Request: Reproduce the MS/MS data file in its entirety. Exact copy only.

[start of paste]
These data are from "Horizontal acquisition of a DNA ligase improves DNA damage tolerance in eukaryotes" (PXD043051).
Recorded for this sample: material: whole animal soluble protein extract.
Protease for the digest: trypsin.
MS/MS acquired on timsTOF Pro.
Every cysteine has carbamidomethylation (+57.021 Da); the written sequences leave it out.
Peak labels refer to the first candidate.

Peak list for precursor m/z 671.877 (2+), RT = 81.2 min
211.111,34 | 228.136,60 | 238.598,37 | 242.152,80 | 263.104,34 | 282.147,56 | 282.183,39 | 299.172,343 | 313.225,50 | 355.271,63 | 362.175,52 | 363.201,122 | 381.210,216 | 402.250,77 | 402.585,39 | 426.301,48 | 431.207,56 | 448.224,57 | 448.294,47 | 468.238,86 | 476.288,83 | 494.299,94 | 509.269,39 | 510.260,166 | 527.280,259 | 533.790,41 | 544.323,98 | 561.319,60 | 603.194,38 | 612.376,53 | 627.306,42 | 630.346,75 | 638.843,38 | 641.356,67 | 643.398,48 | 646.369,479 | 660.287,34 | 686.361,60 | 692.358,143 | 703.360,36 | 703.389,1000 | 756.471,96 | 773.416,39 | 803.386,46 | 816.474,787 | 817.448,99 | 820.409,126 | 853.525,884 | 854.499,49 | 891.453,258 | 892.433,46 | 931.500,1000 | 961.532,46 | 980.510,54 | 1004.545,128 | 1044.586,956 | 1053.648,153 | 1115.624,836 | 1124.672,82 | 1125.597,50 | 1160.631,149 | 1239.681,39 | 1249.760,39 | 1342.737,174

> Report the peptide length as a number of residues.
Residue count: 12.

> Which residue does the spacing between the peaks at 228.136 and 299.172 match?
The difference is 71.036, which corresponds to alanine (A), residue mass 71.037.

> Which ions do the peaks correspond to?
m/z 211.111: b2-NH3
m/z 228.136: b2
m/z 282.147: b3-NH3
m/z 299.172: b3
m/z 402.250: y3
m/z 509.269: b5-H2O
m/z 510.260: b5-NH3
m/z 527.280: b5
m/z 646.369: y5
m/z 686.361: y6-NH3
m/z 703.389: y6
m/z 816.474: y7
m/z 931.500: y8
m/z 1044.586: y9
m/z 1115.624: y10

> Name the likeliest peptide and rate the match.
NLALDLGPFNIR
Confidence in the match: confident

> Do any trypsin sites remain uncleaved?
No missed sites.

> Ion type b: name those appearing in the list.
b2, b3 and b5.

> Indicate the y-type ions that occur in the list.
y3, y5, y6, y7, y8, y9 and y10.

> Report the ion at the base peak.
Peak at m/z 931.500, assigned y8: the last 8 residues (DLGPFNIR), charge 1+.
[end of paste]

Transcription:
These data are from "Horizontal acquisition of a DNA ligase improves DNA damage tolerance in eukaryotes" (PXD043051).
Recorded for this sample: material: whole animal soluble protein extract.
Protease for the digest: trypsin.
MS/MS acquired on timsTOF Pro.
Every cysteine has carbamidomethylation (+57.021 Da); the written sequences leave it out.
Peak labels refer to the first candidate.

Peak list for precursor m/z 671.877 (2+), RT = 81.2 min
211.111,34 | 228.136,60 | 238.598,37 | 242.152,80 | 263.104,34 | 282.147,56 | 282.183,39 | 299.172,343 | 313.225,50 | 355.271,63 | 362.175,52 | 363.201,122 | 381.210,216 | 402.250,77 | 402.585,39 | 426.301,48 | 431.207,56 | 448.224,57 | 448.294,47 | 468.238,86 | 476.288,83 | 494.299,94 | 509.269,39 | 510.260,166 | 527.280,259 | 533.790,41 | 544.323,98 | 561.319,60 | 603.194,38 | 612.376,53 | 627.306,42 | 630.346,75 | 638.843,38 | 641.356,67 | 643.398,48 | 646.369,479 | 660.287,34 | 686.361,60 | 692.358,143 | 703.360,36 | 703.389,1000 | 756.471,96 | 773.416,39 | 803.386,46 | 816.474,787 | 817.448,99 | 820.409,126 | 853.525,884 | 854.499,49 | 891.453,258 | 892.433,46 | 931.500,1000 | 961.532,46 | 980.510,54 | 1004.545,128 | 1044.586,956 | 1053.648,153 | 1115.624,836 | 1124.672,82 | 1125.597,50 | 1160.631,149 | 1239.681,39 | 1249.760,39 | 1342.737,174

> Report the peptide length as a number of residues.
Residue count: 12.

> Which residue does the spacing between the peaks at 228.136 and 299.172 match?
The difference is 71.036, which corresponds to alanine (A), residue mass 71.037.

> Which ions do the peaks correspond to?
m/z 211.111: b2-NH3
m/z 228.136: b2
m/z 282.147: b3-NH3
m/z 299.172: b3
m/z 402.250: y3
m/z 509.269: b5-H2O
m/z 510.260: b5-NH3
m/z 527.280: b5
m/z 646.369: y5
m/z 686.361: y6-NH3
m/z 703.389: y6
m/z 816.474: y7
m/z 931.500: y8
m/z 1044.586: y9
m/z 1115.624: y10

> Name the likeliest peptide and rate the match.
NLALDLGPFNIR
Confidence in the match: confident

> Do any trypsin sites remain uncleaved?
No missed sites.

> Ion type b: name those appearing in the list.
b2, b3 and b5.

> Indicate the y-type ions that occur in the list.
y3, y5, y6, y7, y8, y9 and y10.

> Report the ion at the base peak.
Peak at m/z 931.500, assigned y8: the last 8 residues (DLGPFNIR), charge 1+.